Wednesday, November 2, 2011

Studying Little Decisions

I have been thinking a lot about how slightly I plan things as I'm sewing, and a little about how I decide what to do next. How did I learn to sew? Not 'what did I learn', but how did I learn to sew the way I do? I'm looking at the cloth suspended all over the house every day asking what these makers learned to do next once the cloth and the needle were in their hands.

Here are patches on a dress- I notice the patches are big, anchored far outside the hole being mended, and overlapped.

And the stripes on the patch are carefully matched to the stripes on the garment, even though the patch and the garment are different colours- the dress is faded, the patch is not.

The edges of the hole are slightly turned and overcast. The patches are magnificent, spontaneous. The stitches aren't hidden, they are part of the patch.

The stiches on the top around the outisde of the patch are guided by the stripes. A decision.

Lines of straigh stitch on the boro cloths I have to look at here are similar in some ways; the lines wander to conform to the shape of the seam. But the construction overall is distinctly different; this is a composition of smaller cloths, not a reconstruction.

The flap here, on the left hand side, is a loose tail. The whole piece it is part of is applied here on top of other cloth. It is kind of a reverse patch, a hole added over another cloth. Maybe yet to be finished? Or maybe whoever was composing this cloth wanted it like that. I don't know.

And on every Mayan textile I have, the embroidered details are applied on one surface and the tails of the thread are woven into the base cloth.

Barely a stitch of the the thread appears on the other side. The tails leave tracks under the base cloth on the embroidered side, but not a trail on the other side.

This is a South Asian textile, a wool shawl with a heavily embroidered border and all-around edging. Here is the front:

And what I presume to be the back.

And the edging detail, from one side or the other, I presume 'the back'. The difference here with the Mayan textile is intriguing; certainly this is in part a function of the base cloths themselves; a fine wool doesn't have so many places to hide stitches I guess. But the stitcher's decisions are here; even a bit of that person's  process is here. I think the orange was sewed last?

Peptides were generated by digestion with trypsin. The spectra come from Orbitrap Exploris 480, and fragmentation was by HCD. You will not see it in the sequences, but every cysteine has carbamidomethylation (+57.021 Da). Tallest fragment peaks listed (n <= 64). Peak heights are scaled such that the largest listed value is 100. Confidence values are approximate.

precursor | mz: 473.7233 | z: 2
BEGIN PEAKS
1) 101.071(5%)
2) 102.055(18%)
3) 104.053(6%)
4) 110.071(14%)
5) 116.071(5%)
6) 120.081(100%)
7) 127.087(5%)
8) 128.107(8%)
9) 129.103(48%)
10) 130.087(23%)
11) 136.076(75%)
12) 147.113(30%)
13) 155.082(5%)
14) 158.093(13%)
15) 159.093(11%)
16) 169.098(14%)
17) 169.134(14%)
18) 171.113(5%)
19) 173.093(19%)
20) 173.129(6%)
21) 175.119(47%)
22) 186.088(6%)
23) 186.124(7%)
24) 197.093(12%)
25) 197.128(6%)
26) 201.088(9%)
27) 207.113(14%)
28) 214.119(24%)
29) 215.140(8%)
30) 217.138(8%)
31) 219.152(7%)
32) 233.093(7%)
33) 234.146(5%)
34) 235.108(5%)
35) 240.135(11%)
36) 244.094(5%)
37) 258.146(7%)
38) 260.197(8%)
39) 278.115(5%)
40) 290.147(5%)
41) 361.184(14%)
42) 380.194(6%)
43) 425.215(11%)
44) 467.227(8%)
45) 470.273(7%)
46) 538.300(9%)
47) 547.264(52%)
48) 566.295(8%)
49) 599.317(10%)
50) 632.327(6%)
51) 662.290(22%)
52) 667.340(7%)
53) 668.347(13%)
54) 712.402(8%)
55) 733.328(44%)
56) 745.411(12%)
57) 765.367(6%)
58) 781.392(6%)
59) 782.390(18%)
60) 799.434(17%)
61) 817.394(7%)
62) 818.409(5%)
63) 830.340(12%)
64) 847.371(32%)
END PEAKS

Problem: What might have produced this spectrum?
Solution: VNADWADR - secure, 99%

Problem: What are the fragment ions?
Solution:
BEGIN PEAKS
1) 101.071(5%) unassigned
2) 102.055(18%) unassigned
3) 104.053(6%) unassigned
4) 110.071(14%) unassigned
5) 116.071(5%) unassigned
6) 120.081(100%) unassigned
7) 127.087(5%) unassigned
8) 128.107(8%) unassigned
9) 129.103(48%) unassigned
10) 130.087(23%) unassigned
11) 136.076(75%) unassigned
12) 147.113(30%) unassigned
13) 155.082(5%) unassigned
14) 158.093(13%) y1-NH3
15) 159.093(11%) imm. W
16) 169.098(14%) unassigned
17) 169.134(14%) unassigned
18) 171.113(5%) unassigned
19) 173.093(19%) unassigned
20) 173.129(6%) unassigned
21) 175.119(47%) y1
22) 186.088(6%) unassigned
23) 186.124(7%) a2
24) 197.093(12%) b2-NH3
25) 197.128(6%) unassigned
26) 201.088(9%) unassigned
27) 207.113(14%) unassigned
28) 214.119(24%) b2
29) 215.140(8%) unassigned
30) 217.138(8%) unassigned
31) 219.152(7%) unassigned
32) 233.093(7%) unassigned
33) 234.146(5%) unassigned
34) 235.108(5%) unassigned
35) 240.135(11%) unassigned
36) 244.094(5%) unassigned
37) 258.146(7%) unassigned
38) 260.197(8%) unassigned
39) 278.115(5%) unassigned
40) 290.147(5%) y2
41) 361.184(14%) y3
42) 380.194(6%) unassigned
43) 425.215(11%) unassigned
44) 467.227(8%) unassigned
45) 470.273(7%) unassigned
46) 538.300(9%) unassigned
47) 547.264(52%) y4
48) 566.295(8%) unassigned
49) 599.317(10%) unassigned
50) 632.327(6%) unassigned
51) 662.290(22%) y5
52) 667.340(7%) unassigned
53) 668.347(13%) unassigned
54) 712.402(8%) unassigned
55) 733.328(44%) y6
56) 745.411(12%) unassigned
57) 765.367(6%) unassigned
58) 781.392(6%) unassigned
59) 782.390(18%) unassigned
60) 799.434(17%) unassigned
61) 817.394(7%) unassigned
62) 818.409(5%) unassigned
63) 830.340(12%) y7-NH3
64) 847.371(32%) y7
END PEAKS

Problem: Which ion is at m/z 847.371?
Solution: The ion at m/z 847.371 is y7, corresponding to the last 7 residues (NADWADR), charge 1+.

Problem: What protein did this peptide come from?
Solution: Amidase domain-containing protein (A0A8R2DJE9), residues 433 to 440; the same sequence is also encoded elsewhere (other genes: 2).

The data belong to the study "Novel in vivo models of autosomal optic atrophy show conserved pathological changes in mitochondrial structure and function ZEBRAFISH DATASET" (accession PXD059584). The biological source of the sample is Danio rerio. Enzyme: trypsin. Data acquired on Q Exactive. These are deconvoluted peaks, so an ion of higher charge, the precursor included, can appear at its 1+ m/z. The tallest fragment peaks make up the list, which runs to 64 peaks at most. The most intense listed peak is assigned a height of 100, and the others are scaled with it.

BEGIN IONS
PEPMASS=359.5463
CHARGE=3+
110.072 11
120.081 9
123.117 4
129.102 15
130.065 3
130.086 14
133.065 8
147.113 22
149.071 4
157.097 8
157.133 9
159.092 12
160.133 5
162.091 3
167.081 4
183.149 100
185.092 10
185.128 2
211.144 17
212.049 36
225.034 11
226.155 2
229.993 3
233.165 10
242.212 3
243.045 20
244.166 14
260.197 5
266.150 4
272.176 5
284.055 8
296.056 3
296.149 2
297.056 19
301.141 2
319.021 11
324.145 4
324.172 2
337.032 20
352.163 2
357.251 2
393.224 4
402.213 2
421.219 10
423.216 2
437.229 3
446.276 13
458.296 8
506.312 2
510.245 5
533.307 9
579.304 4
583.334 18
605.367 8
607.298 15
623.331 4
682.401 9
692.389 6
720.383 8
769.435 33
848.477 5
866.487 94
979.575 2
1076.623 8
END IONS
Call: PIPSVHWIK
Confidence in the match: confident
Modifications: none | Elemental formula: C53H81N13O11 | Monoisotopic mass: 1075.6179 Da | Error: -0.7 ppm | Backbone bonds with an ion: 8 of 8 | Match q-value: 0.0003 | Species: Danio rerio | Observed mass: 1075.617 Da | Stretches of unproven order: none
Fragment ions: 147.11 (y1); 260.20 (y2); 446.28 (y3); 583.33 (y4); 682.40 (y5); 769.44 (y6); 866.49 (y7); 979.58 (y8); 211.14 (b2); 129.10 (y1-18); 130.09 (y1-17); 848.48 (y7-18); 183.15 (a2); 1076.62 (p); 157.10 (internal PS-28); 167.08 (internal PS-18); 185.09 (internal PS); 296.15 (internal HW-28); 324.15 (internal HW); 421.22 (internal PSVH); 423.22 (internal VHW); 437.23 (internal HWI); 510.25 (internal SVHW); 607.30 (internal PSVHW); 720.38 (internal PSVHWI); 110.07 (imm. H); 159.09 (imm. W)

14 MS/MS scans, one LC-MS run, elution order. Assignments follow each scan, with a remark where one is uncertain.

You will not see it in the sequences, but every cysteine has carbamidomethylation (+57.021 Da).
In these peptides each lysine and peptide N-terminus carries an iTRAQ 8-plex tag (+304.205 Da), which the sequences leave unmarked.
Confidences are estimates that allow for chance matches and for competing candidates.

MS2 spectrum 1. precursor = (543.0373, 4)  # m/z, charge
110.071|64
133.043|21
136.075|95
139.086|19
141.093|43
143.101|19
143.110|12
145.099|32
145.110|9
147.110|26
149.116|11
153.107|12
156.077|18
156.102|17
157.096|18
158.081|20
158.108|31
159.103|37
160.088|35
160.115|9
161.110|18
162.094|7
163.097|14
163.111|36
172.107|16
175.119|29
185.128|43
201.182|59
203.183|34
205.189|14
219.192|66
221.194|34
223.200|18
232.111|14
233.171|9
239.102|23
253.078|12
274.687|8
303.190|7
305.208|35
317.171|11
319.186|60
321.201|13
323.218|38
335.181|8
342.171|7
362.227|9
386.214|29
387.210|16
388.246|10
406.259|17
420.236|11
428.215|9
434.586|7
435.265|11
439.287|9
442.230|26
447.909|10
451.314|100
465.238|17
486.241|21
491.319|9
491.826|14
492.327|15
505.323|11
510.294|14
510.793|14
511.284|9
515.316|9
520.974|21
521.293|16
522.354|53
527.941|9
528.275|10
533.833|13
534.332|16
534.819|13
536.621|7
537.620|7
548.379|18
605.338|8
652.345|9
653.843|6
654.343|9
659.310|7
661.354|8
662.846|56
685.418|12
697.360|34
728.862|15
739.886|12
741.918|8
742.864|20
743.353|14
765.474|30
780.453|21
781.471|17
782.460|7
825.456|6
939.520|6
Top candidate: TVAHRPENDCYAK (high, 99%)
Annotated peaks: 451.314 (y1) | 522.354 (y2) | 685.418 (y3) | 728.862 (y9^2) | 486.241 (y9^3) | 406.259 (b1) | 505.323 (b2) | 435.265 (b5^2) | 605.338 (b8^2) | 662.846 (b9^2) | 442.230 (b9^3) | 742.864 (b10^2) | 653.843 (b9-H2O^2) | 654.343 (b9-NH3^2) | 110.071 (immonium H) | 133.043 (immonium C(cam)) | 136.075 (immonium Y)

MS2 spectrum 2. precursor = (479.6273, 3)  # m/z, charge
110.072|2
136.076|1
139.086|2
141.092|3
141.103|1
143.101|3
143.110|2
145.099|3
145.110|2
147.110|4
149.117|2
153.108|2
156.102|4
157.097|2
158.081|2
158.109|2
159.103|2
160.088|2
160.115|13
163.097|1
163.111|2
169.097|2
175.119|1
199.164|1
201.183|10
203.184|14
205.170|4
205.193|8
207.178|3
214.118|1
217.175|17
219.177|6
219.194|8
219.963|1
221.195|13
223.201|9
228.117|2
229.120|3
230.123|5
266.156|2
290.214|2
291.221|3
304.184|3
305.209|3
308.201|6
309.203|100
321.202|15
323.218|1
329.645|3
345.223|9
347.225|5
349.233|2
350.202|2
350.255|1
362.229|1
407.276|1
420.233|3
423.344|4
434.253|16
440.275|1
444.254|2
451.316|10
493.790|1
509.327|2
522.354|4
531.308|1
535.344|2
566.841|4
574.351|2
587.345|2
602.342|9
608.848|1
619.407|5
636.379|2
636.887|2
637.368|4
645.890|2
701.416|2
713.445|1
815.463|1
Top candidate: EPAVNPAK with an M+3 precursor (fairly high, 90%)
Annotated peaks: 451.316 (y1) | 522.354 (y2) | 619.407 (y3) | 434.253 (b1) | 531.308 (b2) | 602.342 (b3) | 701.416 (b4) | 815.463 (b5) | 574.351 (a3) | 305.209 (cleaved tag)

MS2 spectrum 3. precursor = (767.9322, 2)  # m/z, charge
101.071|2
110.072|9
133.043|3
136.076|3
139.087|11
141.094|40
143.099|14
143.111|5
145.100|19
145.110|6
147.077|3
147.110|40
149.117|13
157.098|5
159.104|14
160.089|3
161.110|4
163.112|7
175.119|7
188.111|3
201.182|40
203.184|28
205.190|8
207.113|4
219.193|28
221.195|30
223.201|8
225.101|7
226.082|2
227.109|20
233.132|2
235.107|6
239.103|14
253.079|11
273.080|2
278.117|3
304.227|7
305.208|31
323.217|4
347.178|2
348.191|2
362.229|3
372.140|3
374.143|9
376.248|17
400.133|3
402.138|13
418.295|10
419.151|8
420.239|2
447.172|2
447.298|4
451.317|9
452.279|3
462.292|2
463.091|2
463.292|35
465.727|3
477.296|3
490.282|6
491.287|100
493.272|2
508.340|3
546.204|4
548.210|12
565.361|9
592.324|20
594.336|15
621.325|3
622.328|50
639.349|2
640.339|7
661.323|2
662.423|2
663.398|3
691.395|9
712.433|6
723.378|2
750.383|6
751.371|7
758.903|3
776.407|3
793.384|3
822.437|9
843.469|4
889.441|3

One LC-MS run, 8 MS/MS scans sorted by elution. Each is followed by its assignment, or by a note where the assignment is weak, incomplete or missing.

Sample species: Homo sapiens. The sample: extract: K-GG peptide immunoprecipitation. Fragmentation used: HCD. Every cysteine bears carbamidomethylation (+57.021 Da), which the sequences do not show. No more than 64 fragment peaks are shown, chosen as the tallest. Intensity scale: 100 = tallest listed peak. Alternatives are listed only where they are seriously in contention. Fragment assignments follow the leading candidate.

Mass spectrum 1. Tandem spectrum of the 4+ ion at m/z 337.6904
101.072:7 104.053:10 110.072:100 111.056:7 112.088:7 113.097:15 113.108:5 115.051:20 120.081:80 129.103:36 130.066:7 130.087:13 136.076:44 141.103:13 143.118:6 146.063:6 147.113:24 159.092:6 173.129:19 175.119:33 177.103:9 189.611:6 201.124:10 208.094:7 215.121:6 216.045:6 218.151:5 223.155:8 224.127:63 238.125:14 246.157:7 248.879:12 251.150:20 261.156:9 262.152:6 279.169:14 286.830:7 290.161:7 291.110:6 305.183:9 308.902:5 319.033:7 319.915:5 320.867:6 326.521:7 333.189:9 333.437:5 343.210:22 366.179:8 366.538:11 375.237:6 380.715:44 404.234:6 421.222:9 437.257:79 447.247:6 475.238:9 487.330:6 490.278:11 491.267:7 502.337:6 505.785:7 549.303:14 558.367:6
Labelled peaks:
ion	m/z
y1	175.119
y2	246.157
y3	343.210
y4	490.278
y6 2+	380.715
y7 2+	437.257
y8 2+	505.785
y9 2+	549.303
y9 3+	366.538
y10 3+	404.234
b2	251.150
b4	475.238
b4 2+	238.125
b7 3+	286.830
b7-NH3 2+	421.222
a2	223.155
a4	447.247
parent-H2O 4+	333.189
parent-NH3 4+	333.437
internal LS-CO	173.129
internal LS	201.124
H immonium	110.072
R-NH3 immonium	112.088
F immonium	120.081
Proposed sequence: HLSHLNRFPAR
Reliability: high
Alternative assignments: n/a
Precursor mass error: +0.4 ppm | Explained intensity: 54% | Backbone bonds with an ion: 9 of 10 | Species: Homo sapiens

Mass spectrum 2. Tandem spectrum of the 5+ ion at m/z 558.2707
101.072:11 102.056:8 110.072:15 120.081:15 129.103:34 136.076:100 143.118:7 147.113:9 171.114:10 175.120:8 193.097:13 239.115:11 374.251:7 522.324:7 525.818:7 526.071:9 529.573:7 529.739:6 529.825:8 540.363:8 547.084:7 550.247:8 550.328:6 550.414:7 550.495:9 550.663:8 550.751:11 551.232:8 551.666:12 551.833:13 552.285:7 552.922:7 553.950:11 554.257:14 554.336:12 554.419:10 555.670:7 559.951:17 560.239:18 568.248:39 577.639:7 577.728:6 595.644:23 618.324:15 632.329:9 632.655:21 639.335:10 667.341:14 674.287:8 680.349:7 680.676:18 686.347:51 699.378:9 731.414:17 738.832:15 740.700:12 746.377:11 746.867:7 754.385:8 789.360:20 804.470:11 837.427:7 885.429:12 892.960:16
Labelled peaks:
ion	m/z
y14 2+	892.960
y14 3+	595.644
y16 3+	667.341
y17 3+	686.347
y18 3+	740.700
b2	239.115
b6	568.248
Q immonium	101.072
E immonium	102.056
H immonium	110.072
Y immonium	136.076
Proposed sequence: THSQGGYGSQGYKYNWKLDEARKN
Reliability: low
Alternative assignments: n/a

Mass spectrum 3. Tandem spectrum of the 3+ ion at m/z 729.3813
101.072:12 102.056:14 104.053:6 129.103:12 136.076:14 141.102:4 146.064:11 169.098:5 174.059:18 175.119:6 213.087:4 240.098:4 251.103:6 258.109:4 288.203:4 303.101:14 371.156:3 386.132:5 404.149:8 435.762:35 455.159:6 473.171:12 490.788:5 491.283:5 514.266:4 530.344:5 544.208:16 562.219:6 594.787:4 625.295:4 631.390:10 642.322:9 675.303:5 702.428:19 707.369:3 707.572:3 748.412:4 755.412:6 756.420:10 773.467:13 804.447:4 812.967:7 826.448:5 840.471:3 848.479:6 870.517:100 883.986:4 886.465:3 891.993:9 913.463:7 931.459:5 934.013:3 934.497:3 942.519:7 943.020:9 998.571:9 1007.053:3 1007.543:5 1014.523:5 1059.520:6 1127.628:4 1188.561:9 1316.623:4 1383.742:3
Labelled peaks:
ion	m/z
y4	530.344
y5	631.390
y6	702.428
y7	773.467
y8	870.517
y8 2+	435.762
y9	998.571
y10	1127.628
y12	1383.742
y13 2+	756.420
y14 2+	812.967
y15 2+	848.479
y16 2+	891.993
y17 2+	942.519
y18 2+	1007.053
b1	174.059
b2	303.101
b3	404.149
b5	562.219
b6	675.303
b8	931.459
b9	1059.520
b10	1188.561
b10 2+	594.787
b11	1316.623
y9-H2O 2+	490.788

And finally, a little mystery that just dawned on me the other day. I have owned this weaving for a few years; I bought it from a weaver from Guatemala who once ran her own weaving stall and workshop just over the border in Honduras. I saw her weaving this a few times as I walked by her workshop until finally I decided to ask if she might sell it.

And I didn't notice the differences between the 'bottom' two rows of bees until I was back in Canada. There are ten rows of the upper row of bees on the cloth, and only one row of the smaller bees. It dawned on me the other day what had happened: she changed her mind. The bottom row is the first row of bees and the one above is the second row. The first and second rows were each an experiment as she figured out how she wanted the bees to look. Even though I had seen her weaving it over a few days, on a backstrap loom, I didn't get it.

So maybe that is what I'm thinking about. About how making something unfolds as a set of decisions, step by step, about how much experience and spontaneity goes into taking each step. That the process unfolds in the making, and not in the planning. That's what I'm thinking about.


  1. I think subconsciously we think like a painter. Now, I have no idea how they think, but there is an intuitive sense that takes over. The okay, I need to add a little yellow here and a feather stitch would accent this line. It is not front brain, nor is it taught. You know when it is right and you know when to take out the stitches. At least that is how I create. Sometimes it works, sometimes it doesn't. I admire those who keep beautiful sketchbooks of ideas and then execute them so well. I know that if I put the effort into the sketchbook, I would not create it in cloth. It has already been done in my mind. I also don't cook following a recipe, rarely read the directions for sewing clothing. I do follow knitting and crochet instructions. I wonder why!

  2. Gracie, I love the message of this post, really liked your photos and discussion about the likely process of each piece. I'm stuck a lot -- too much in my head thinking and planning about what comes next. But I think you've got it, it's in the doing/heart, not the planning/mind, where the magic happens and that is huge. I'll be back to reread it, I know...thanks! xo

  3. Cloth can teach us so much simply by looking at it and being with it. It contains stories, the traces of another person's life, decisions made, one foot in front of another, a path. Thanks for the thoughtful post!

  4. I love the close attention you pay to those works. I do that too with the works i like . I too ask myself sometimes how did i learned to make quilts.
    It seems to me that i went through two different phases: the perfectionist one and the spontaneous. Obviously i'm in the second now. Trying to be spontaneous, natural and just make it. Of course as Jeannie said sometimes it doesn't work...never mind, as Heather said is a path, a process, said womanwithwings. I agree with them and with you "the process unfolds in the making, not in the planning". So true..